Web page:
Ardwick railway station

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Ardwick National Rail
142078 passes Ardwick.jpg
Class 142 passing Ardwick station
Location
PlaceArdwick
Local authorityManchester
Coordinates53°28′16″N 2°12′47″W / 53.47111°N 2.21306°W / 53.47111; -2.21306Coordinates: 53°28′16″N 2°12′47″W / 53.47111°N 2.21306°W / 53.47111; -2.21306
Grid referenceSJ858972
Operations
Station codeADK
Managed byNorthern Trains
Number of platforms2
DfT categoryF2
Live arrivals/departures, station information and onward connections
from National Rail Enquiries
Annual rail passenger usage*
2014/15Decrease 542
2015/16Increase 896
2016/17Decrease 860
2017/18Increase 882
2018/19Increase 1,238
Passenger Transport Executive
PTETransport for Greater Manchester
History
Original companySheffield, Ashton-under-Lyne and Manchester Railway
Pre-groupingGreat Central Railway
Post-groupingLondon and North Eastern Railway
November 1842 (1842-11)Station opened
National RailUK railway stations
A B C D E F G H I J K L M N O P Q R S T U V W X Y Z
  • Annual estimated passenger usage based on sales of tickets in stated financial year(s) which end or originate at Ardwick from Office of Rail and Road statistics. Methodology may vary year on year.

Ardwick railway station in Ardwick, Manchester, England, is about one mile (1.5 km) south-east of Manchester Piccadilly, in an industrial area of east Manchester. Plans to close the station permanently were scrapped in 2006 due to increasing activity in the area. The station has just one train in each direction calling on Monday to Friday in the winter 2019–20 timetable. These trains have additionally called at the station on Saturdays from May 2018.[1][2]

History[edit]

It was opened by the Sheffield, Ashton-Under-Lyne and Manchester Railway in 1842 and became part of the Manchester, Sheffield and Lincolnshire Railway during mergers in 1847. That company changed its name to the Great Central Railway in 1897. The station became a junction between the London, Midland and Scottish Railway and the London and North Eastern Railway under the Grouping of 1923, and passed to the London Midland Region of British Railways on nationalisation in 1948.

When sectorisation was introduced in the 1980s, the station was served by Regional Railways under arrangement with the Greater Manchester PTE until the privatisation of British Rail.

Ardwick rail depot, opened 2006 for the Class 185 DMU fleet is a short distance to the east.

From 1878 to 1902 there was also an Ardwick stop shown on Crewe–Manchester line timetables for collection of Manchester tickets on down trains.[3]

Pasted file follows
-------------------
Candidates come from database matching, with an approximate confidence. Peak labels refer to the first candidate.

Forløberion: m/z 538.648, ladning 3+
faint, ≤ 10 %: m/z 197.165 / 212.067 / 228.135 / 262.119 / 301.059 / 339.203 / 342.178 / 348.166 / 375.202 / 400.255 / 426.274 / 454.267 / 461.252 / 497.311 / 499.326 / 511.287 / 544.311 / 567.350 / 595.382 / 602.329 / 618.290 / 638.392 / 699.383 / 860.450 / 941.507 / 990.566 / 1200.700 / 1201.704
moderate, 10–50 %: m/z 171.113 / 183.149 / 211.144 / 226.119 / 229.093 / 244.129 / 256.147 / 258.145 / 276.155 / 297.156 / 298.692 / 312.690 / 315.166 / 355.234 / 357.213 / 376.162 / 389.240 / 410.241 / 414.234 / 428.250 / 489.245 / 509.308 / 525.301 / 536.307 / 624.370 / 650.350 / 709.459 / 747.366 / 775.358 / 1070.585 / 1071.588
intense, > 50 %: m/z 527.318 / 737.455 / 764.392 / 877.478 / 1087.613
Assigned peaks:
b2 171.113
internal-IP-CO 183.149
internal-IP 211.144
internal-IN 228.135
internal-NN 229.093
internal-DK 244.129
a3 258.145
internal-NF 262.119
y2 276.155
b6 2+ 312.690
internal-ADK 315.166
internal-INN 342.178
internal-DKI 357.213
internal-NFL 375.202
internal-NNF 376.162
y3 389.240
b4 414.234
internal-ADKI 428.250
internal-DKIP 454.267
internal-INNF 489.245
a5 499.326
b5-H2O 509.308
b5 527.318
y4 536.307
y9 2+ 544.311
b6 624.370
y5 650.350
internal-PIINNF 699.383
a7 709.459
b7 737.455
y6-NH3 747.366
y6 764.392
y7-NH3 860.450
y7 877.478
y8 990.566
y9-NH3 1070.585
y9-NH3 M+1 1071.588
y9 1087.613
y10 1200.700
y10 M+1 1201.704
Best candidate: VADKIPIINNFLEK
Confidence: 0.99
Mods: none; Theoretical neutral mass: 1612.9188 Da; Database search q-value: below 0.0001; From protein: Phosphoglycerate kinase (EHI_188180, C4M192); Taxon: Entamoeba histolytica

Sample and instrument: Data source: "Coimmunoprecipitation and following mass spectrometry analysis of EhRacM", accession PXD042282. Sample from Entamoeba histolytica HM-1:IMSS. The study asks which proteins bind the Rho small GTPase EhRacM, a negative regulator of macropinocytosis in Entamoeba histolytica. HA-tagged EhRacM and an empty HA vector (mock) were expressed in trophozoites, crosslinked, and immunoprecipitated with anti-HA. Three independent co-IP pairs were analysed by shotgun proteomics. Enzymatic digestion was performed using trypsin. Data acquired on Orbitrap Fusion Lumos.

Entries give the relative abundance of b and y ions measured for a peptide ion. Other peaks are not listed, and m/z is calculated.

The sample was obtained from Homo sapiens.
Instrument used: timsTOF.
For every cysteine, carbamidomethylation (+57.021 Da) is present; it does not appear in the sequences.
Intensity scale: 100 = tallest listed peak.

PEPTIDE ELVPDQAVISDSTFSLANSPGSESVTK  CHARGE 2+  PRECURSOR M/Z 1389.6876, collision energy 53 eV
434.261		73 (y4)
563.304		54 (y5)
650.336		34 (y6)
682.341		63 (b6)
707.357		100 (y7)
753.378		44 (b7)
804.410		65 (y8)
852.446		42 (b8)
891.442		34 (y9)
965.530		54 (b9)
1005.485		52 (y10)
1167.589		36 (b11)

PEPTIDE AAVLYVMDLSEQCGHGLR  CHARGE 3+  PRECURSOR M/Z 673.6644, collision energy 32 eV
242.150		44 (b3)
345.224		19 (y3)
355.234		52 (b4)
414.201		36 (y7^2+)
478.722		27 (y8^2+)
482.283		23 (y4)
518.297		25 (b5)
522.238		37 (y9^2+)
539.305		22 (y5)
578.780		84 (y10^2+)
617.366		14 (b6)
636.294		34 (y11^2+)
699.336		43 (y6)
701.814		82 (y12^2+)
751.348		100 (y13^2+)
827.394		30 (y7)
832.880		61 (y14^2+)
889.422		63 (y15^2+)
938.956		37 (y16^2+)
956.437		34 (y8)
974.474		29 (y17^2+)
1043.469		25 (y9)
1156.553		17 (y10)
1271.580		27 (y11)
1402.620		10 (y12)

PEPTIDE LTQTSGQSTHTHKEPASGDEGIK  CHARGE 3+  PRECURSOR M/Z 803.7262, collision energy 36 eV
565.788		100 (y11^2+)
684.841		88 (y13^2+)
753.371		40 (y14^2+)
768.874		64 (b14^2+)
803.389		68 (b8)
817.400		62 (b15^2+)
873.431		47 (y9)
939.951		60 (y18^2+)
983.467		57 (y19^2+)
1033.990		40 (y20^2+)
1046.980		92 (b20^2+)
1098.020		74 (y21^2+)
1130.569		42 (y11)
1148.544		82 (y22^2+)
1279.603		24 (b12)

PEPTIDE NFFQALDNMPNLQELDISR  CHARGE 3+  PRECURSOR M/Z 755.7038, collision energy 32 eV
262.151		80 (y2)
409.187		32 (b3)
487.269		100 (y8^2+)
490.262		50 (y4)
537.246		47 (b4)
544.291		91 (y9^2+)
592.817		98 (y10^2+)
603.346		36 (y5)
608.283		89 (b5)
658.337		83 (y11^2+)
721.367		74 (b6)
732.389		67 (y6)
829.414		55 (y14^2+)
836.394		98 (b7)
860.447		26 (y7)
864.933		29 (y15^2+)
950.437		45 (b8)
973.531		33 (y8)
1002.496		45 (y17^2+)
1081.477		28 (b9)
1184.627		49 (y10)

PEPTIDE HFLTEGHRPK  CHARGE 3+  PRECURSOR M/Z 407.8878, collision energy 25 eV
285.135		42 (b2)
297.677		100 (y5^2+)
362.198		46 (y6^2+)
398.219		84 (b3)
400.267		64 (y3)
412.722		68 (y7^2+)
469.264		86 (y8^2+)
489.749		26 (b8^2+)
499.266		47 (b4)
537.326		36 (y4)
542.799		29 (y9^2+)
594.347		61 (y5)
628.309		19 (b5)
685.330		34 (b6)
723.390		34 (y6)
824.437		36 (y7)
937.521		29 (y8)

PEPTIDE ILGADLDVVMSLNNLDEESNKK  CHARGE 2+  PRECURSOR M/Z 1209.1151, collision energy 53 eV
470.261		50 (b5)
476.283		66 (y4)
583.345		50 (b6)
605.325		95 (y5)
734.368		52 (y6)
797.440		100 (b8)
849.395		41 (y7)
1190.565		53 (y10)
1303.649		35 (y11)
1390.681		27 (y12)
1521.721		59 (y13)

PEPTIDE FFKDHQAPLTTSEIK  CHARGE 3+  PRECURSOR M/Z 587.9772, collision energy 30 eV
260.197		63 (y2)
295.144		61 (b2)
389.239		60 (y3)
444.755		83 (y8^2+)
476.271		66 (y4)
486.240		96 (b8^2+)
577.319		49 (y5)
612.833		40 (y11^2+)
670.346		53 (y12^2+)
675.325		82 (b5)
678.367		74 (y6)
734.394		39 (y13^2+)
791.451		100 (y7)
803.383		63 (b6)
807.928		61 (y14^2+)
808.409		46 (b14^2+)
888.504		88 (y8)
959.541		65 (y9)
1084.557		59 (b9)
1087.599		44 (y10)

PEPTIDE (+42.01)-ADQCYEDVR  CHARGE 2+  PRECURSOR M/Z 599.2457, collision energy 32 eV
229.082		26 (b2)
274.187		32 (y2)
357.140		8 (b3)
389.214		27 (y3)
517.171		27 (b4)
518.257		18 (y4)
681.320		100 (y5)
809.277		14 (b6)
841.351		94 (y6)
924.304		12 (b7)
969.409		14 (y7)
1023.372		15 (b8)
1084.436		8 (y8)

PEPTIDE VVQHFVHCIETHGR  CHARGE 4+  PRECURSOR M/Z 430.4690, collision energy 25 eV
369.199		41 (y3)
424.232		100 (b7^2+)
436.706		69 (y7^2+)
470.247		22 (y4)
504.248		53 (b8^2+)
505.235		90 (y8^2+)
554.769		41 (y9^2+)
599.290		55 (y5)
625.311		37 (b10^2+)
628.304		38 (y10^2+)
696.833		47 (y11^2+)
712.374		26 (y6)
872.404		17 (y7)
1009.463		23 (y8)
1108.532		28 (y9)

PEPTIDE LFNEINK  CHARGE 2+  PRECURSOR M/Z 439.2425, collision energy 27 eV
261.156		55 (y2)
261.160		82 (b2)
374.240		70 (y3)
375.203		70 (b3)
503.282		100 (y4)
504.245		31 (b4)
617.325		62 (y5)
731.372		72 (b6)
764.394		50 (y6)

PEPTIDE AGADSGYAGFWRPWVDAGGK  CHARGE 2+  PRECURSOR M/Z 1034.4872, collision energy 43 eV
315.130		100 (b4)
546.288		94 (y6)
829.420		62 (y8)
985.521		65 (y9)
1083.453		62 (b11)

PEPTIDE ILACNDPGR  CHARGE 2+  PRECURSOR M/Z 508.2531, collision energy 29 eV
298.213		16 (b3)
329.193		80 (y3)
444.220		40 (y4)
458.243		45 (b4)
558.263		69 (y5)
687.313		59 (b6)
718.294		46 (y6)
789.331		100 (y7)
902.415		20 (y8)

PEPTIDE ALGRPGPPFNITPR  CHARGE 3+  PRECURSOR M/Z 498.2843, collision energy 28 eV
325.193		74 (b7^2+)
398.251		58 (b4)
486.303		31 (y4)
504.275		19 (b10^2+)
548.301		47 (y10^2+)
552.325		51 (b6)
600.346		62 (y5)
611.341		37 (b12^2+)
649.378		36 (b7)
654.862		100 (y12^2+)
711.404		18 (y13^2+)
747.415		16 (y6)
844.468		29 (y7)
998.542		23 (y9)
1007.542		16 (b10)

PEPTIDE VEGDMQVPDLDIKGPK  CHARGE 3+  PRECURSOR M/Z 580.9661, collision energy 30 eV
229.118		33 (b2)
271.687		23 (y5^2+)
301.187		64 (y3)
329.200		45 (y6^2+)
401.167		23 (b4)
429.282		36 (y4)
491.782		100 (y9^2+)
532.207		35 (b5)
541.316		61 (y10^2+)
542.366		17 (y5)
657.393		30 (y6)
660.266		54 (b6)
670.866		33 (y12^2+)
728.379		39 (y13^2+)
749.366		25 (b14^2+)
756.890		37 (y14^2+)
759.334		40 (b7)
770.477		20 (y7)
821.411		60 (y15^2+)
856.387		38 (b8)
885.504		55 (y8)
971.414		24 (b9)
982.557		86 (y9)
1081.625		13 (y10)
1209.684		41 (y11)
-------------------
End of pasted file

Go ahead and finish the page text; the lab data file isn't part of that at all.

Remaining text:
Non-closure[edit]

Station entrance

In its draft Route Utilisation Strategy (RUS) for the North West, Network Rail proposed the closure of Ardwick, but the closure proposals were dropped from the final report published on 1 May 2007. Proposals to close Ardwick and two other stations in Greater Manchester were shelved after residents and passenger groups persuaded Network Rail that long-term development could improve the business case for keeping the stations open.

Ardwick is unstaffed and has a single island platform on the electrified line to Glossop and Hadfield. Access is from a footbridge, with no wheelchair access. It is immediately adjacent to the main Manchester branch of the West Coast Main Line, and the two routes join just north of the station. It has a peak-hour-only service of one train inbound from New Mills Central to Manchester in the morning, and one train outbound to Rose Hill Marple in the evening (Monday – Saturday only). The only station from which a direct daily return to Ardwick is possible (without changing) is therefore Romiley, which is called at by both services. The lines passing through the station are all intensively used by non-stop trains and this, coupled with its location in a largely non-residential area, accounts for its infrequent service.

In 2004–2005 financial year only 285 passengers used the station, or fewer than one per day, increasing to 358 in 2005–2006. More recently, passenger numbers have increase to a little under 1000 per year, even with the skeleton service provided.

Services[edit]

The station is located on the Hope Valley Line with a very limited service to Hadfield, and Marple, and from Rose Hill Marple, calling at Ardwick.[4] All these services are operated by Northern Trains.

Notes[edit]

  1. ^ Ltd, swlines. "Realtime Trains - 2S05 0726½ New Mills Central to Manchester Piccadilly". www.realtimetrains.co.uk.
  2. ^ Ltd, swlines. "Realtime Trains - 2R20 1635 Manchester Piccadilly to Rose Hill Marple". www.realtimetrains.co.uk.
  3. ^ "The Manchester to Crewe line 1". Railway Magazine. September 1960. p. 608. Retrieved 6 January 2017.
  4. ^ GB eNRT December 2016 Edition, Table 78

References[edit]

  • Butt, R. V. J. (1995). The Directory of Railway Stations: details every public and private passenger station, halt, platform and stopping place, past and present (1st ed.). Sparkford: Patrick Stephens Ltd. p. 18. ISBN 978-1-85260-508-7. OCLC 60251199.
  • Jowett, Alan (2000). Jowett's Nationalised Railway Atlas (1st ed.). Penryn, Cornwall: Atlantic Transport Publishers. ISBN 978-0-906899-99-1. OCLC 228266687.

External links[edit]

Preceding station   National Rail National Rail   Following station
Northern Trains
Limited Services